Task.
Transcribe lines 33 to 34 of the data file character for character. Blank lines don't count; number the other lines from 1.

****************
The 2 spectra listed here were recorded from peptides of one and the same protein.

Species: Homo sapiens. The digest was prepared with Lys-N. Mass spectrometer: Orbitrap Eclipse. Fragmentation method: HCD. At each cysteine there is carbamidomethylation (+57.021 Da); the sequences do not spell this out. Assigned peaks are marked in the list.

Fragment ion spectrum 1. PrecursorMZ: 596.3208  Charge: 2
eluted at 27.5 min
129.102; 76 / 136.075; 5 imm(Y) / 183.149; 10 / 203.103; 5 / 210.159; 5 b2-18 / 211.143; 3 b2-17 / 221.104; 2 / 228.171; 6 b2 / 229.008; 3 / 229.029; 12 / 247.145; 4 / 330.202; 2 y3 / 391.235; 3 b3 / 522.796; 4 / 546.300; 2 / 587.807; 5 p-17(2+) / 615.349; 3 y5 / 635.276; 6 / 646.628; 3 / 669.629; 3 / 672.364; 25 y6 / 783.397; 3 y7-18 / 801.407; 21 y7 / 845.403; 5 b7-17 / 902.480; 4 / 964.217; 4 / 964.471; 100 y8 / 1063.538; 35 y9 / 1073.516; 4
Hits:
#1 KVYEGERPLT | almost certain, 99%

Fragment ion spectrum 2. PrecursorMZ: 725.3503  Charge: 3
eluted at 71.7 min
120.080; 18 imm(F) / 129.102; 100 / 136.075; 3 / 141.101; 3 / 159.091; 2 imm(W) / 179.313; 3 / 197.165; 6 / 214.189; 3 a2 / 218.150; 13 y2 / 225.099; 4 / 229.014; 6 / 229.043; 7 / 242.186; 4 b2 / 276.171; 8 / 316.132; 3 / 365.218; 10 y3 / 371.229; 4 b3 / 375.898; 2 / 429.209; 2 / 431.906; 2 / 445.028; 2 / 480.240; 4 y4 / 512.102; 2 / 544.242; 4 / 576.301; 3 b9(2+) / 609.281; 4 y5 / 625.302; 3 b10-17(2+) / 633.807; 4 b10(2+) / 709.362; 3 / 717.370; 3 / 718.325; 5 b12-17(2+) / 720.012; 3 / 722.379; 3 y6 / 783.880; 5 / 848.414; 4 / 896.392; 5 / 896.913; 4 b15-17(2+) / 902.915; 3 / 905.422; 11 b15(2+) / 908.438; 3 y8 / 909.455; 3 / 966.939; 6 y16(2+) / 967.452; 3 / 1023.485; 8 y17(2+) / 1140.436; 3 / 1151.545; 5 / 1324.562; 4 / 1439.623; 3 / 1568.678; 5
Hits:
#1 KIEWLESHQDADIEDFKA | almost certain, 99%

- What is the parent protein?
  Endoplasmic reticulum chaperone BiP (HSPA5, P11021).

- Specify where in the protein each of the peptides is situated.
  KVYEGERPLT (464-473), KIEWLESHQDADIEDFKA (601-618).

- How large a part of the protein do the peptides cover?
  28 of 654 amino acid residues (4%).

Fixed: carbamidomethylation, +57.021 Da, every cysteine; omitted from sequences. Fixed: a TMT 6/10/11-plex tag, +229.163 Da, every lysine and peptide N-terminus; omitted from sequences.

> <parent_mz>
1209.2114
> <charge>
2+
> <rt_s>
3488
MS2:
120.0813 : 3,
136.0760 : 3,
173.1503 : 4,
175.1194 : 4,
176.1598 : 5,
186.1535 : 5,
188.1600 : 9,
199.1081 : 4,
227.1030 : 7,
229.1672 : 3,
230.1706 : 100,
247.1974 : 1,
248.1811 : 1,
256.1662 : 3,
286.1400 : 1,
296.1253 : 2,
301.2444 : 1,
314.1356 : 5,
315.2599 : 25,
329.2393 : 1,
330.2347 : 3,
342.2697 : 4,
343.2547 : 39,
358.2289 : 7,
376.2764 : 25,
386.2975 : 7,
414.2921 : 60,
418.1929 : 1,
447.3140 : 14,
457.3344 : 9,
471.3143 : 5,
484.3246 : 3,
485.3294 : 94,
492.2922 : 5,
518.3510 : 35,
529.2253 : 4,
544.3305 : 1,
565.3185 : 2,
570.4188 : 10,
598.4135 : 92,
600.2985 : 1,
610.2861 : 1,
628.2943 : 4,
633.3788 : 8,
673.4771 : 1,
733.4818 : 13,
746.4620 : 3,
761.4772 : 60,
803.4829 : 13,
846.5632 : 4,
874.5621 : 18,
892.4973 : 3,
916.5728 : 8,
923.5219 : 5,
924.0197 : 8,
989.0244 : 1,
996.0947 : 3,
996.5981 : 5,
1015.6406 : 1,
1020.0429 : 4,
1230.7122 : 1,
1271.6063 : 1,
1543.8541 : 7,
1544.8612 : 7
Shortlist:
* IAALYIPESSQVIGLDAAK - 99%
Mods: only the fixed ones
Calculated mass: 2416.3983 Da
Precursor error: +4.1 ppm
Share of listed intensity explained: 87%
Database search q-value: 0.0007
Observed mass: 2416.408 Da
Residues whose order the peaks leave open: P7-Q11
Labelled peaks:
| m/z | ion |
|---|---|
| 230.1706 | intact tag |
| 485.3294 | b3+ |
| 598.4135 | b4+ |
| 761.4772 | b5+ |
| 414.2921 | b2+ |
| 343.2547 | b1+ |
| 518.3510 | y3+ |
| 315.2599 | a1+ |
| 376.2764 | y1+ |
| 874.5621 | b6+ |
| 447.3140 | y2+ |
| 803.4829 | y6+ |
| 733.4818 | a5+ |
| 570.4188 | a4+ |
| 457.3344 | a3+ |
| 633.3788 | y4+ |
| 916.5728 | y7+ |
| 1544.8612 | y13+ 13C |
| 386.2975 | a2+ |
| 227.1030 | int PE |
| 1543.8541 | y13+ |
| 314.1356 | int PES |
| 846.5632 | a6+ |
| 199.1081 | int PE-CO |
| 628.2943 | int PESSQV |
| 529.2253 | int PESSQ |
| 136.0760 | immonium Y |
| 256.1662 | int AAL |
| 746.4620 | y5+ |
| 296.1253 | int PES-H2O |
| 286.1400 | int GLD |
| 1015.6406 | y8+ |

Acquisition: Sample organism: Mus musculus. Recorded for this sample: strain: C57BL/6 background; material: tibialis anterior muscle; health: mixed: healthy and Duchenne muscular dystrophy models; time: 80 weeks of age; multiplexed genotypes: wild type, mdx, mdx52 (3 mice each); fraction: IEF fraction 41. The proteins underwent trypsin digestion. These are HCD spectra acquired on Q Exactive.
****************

188.1600 : 9,
199.1081 : 4,